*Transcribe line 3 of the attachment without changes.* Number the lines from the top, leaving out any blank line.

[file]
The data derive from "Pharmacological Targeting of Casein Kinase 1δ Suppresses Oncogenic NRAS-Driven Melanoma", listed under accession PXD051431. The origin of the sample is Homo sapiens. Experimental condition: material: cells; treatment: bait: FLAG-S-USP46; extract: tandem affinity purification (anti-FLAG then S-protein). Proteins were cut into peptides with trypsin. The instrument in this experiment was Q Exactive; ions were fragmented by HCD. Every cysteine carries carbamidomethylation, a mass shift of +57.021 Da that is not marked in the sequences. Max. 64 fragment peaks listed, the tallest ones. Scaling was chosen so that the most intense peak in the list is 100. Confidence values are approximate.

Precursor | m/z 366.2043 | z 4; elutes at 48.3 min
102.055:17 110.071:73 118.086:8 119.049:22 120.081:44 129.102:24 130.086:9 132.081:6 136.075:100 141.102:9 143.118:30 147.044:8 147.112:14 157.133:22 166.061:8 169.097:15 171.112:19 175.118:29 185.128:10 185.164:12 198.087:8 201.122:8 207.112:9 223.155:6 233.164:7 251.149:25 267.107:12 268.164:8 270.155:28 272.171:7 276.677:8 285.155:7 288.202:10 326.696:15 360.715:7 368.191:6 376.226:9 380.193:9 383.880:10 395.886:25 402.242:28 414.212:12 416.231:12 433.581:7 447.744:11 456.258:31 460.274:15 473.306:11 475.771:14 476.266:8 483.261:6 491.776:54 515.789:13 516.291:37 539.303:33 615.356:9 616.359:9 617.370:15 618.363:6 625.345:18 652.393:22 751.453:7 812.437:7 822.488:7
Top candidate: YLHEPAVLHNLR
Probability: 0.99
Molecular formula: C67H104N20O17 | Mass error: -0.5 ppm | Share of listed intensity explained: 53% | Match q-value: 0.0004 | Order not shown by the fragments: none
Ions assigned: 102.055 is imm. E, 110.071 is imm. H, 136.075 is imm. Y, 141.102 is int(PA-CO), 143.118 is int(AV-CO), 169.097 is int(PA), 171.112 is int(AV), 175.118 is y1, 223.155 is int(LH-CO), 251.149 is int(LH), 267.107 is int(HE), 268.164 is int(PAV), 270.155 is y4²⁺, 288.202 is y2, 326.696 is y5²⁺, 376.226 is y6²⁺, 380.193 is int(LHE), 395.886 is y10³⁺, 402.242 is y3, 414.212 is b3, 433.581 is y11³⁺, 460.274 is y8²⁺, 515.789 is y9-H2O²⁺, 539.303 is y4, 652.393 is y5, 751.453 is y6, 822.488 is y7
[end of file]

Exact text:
102.055:17 110.071:73 118.086:8 119.049:22 120.081:44 129.102:24 130.086:9 132.081:6 136.075:100 141.102:9 143.118:30 147.044:8 147.112:14 157.133:22 166.061:8 169.097:15 171.112:19 175.118:29 185.128:10 185.164:12 198.087:8 201.122:8 207.112:9 223.155:6 233.164:7 251.149:25 267.107:12 268.164:8 270.155:28 272.171:7 276.677:8 285.155:7 288.202:10 326.696:15 360.715:7 368.191:6 376.226:9 380.193:9 383.880:10 395.886:25 402.242:28 414.212:12 416.231:12 433.581:7 447.744:11 456.258:31 460.274:15 473.306:11 475.771:14 476.266:8 483.261:6 491.776:54 515.789:13 516.291:37 539.303:33 615.356:9 616.359:9 617.370:15 618.363:6 625.345:18 652.393:22 751.453:7 812.437:7 822.488:7